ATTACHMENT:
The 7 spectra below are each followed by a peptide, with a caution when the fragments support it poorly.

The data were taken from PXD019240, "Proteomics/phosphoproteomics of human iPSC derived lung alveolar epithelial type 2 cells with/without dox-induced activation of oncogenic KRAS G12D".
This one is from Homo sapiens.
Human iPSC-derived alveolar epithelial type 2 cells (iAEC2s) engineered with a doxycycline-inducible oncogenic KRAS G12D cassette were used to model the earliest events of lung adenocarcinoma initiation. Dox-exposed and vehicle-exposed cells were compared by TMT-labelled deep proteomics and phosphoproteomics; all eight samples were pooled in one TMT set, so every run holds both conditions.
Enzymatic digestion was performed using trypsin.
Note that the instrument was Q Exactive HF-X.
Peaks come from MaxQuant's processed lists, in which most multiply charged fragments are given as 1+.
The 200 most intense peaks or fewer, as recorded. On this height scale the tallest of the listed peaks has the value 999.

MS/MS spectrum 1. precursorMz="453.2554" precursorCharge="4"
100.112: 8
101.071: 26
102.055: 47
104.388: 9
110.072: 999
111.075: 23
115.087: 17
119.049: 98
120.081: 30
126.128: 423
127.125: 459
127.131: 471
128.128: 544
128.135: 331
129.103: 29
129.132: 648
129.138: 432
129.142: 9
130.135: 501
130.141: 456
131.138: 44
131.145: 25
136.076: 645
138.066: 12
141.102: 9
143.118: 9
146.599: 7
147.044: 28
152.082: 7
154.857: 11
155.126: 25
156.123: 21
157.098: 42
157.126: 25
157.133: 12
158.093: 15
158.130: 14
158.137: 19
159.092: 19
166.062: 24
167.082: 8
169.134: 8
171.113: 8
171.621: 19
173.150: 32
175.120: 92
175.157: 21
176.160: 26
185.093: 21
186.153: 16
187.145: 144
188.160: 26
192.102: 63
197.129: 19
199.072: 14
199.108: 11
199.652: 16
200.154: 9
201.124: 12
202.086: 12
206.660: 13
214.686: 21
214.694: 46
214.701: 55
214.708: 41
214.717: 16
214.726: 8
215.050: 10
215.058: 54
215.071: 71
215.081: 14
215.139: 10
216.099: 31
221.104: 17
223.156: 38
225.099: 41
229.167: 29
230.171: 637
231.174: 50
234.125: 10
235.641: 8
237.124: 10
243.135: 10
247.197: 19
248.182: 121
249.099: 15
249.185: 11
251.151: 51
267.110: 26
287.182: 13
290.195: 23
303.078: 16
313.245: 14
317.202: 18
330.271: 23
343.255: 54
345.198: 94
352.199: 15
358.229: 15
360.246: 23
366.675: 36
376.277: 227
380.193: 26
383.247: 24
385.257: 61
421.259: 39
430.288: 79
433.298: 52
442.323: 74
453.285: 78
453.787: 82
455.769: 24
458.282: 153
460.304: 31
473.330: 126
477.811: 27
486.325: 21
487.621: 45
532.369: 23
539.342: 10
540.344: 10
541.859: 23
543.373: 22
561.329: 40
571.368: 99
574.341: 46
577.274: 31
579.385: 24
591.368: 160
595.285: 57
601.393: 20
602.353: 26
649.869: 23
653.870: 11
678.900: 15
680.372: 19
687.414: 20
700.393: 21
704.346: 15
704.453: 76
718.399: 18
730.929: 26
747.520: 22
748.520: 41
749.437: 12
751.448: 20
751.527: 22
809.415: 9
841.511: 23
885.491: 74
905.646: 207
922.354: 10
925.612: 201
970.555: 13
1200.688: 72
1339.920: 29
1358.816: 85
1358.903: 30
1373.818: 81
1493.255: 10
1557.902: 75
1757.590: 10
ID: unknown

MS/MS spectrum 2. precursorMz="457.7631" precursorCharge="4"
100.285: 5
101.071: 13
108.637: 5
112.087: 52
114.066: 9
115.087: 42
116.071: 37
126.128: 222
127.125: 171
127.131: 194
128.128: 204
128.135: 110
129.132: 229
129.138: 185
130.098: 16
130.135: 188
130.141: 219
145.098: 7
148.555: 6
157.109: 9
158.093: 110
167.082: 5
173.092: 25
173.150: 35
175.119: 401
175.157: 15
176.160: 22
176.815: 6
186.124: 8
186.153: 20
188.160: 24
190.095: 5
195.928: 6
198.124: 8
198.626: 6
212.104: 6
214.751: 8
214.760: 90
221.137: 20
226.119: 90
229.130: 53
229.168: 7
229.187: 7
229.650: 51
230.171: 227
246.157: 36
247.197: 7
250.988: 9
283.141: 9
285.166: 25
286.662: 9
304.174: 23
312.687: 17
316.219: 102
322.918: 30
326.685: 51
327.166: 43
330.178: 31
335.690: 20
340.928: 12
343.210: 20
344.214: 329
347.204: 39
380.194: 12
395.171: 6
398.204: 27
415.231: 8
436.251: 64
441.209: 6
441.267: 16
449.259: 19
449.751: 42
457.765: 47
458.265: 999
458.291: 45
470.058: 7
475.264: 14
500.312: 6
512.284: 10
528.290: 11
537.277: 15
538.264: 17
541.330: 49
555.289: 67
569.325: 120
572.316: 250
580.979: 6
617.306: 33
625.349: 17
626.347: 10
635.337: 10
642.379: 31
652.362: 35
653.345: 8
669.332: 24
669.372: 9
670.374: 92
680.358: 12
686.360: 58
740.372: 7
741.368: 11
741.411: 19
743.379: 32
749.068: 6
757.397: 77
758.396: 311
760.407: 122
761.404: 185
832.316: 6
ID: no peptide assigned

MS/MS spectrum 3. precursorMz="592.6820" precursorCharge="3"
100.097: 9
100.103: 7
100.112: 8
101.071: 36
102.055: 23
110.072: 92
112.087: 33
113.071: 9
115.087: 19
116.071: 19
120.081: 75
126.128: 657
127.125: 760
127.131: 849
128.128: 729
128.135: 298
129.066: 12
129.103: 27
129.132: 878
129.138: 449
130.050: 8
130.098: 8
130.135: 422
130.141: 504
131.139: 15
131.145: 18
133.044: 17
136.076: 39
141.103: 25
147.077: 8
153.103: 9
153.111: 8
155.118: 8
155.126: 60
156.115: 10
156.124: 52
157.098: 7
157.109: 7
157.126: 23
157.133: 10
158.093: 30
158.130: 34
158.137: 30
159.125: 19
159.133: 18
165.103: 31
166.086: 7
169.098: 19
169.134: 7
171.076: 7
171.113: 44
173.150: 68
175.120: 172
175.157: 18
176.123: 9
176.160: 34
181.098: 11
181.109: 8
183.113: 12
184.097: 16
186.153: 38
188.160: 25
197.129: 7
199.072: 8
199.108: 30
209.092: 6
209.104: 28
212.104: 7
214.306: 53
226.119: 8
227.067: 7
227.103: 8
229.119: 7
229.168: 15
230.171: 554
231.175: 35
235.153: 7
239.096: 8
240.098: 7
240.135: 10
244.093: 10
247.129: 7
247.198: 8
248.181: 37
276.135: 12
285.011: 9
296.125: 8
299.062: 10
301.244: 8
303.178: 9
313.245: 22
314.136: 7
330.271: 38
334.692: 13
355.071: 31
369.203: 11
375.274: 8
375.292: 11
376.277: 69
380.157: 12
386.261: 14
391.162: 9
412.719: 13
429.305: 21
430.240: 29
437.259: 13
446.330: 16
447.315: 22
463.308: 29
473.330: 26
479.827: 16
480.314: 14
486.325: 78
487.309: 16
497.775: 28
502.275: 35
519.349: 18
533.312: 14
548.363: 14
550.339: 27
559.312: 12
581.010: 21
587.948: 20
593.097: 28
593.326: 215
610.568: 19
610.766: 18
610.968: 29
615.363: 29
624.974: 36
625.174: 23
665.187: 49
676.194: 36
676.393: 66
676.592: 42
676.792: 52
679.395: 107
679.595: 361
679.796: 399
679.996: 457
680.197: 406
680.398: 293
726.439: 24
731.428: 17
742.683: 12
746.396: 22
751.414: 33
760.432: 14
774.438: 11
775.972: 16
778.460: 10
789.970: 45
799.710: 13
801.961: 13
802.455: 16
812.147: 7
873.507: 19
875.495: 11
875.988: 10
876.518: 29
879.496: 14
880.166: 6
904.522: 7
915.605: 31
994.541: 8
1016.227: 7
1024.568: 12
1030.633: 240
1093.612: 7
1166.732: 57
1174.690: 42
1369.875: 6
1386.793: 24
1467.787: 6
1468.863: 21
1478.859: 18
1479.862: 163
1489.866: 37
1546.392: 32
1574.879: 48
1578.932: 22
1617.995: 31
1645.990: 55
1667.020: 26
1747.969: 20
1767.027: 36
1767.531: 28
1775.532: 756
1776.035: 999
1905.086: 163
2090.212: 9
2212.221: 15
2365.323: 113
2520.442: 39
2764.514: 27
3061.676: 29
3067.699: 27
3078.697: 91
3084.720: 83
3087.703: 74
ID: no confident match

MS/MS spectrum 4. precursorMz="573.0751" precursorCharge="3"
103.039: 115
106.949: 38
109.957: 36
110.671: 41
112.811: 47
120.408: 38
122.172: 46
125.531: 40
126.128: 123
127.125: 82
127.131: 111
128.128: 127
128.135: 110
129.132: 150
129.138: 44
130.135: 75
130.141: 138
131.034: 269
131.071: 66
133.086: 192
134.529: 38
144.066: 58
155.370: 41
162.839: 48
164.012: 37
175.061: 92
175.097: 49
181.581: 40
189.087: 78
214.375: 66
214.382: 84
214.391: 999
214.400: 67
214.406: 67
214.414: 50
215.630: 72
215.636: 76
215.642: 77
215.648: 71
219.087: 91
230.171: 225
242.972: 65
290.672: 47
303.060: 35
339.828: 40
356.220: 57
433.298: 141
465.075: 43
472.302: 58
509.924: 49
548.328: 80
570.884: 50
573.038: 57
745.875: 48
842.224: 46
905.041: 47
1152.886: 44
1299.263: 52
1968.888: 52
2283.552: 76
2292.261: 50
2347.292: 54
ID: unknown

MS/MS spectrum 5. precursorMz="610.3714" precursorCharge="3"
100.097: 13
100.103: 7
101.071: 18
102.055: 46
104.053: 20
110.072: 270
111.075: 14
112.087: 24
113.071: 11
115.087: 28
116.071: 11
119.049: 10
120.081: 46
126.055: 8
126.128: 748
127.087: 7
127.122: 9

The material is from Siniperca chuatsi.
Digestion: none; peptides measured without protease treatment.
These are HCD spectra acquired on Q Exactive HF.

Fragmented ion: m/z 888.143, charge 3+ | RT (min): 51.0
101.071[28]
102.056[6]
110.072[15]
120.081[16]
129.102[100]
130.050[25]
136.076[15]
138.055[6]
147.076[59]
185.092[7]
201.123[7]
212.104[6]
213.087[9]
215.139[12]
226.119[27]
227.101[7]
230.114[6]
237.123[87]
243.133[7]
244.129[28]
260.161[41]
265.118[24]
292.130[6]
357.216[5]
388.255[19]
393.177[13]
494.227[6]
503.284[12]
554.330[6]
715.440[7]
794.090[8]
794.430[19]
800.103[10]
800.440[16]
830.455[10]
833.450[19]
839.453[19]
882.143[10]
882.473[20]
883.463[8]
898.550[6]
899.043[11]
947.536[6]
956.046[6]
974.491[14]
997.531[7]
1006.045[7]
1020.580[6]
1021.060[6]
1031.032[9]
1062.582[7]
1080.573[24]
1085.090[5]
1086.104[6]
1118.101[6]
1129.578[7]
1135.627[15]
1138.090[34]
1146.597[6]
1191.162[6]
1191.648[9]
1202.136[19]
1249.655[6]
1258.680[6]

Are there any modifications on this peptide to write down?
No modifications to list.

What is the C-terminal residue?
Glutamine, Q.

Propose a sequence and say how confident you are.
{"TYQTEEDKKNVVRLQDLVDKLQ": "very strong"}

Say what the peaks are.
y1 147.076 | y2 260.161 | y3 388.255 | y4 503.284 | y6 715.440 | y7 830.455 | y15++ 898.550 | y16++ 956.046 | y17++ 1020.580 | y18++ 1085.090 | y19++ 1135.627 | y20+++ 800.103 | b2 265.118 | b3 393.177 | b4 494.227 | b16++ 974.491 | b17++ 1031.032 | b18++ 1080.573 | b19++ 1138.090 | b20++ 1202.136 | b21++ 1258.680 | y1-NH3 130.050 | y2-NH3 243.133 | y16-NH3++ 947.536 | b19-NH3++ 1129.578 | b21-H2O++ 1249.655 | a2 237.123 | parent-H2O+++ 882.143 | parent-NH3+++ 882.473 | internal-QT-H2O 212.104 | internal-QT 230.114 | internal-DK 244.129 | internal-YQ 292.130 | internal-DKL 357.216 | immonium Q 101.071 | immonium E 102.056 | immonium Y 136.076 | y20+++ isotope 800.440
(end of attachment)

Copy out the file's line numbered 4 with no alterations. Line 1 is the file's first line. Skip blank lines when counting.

Human iPSC-derived alveolar epithelial type 2 cells (iAEC2s) engineered with a doxycycline-inducible oncogenic KRAS G12D cassette were used to model the earliest events of lung adenocarcinoma initiation. Dox-exposed and vehicle-exposed cells were compared by TMT-labelled deep proteomics and phosphoproteomics; all eight samples were pooled in one TMT set, so every run holds both conditions.